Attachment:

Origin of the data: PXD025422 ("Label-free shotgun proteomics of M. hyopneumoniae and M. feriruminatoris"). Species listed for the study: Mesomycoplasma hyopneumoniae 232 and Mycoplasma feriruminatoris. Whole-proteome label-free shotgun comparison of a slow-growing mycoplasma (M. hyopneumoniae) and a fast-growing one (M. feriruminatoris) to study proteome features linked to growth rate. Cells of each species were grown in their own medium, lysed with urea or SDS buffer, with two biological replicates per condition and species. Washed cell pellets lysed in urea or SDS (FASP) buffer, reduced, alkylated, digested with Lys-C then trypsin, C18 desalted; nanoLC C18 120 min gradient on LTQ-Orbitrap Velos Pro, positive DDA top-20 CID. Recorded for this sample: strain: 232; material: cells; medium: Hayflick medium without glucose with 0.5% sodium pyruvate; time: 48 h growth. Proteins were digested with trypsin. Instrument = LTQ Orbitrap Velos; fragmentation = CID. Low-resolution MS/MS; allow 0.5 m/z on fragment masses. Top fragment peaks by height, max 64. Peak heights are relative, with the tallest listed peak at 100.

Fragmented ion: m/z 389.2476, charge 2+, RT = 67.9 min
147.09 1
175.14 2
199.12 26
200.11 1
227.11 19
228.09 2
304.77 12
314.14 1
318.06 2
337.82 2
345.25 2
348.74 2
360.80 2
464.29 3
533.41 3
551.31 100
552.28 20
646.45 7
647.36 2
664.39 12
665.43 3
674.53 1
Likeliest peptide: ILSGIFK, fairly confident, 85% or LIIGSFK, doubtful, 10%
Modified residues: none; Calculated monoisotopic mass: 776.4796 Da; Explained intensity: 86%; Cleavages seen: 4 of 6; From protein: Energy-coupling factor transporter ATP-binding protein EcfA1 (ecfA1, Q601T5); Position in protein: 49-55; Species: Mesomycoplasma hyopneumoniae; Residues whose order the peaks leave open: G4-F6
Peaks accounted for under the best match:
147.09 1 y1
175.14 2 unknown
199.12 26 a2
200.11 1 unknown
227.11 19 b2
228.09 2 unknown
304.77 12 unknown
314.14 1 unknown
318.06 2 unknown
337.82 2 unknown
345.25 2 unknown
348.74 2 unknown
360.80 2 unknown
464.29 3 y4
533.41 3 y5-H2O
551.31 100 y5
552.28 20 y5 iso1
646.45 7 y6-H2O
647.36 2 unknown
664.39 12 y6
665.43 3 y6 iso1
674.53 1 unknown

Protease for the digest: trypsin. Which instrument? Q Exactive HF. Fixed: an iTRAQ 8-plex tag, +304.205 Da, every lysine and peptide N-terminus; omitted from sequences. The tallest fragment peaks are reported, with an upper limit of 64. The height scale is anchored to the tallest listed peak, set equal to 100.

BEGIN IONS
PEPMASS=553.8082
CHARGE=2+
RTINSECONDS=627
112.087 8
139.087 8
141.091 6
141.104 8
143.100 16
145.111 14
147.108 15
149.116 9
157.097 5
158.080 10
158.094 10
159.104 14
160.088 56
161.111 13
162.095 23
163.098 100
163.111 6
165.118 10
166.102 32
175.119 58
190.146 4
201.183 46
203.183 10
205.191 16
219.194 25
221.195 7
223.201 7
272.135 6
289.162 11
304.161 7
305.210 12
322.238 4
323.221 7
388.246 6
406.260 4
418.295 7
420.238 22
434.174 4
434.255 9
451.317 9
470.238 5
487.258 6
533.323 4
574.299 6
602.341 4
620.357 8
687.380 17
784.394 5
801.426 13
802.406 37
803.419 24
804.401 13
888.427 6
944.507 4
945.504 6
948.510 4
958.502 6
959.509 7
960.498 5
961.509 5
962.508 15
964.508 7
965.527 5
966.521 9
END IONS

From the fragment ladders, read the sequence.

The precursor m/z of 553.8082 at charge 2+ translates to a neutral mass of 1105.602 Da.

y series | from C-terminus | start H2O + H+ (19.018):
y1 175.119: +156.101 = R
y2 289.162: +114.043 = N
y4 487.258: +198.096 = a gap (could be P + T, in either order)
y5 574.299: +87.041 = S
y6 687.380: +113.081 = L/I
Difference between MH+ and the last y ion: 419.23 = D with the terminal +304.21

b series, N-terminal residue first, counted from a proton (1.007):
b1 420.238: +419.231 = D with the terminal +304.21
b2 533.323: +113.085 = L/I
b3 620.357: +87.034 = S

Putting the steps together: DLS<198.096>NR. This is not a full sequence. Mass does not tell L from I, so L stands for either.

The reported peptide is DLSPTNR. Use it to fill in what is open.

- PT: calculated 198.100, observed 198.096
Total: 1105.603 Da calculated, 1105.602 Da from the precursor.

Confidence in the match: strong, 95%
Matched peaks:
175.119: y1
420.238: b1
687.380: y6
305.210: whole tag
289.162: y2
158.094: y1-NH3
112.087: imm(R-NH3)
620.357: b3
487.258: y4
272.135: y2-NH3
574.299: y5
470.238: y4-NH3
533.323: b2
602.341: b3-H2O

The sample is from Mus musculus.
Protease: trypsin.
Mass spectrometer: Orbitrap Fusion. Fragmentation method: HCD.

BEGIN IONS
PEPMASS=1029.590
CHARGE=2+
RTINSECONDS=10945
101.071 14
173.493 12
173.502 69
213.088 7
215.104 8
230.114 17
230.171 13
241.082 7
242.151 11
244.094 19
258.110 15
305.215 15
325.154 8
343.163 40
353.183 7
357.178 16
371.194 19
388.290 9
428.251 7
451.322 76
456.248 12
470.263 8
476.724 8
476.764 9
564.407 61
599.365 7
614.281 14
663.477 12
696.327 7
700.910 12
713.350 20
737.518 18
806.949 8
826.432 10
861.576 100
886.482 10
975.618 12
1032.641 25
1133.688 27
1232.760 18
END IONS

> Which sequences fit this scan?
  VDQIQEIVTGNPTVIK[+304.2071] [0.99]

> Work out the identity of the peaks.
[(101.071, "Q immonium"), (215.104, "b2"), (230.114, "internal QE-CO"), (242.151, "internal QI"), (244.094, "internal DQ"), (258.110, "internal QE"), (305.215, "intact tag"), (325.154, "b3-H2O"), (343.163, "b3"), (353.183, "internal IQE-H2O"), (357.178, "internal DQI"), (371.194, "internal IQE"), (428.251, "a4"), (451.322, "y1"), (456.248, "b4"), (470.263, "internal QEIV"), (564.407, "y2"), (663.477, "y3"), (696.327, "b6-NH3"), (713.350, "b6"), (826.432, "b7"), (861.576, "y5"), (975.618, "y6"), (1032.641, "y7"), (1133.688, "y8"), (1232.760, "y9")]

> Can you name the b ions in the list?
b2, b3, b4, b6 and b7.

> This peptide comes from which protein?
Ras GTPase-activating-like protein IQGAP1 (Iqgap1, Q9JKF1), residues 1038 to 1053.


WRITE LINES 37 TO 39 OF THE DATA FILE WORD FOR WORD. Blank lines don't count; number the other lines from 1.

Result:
337.82 2 unknown
345.25 2 unknown
348.74 2 unknown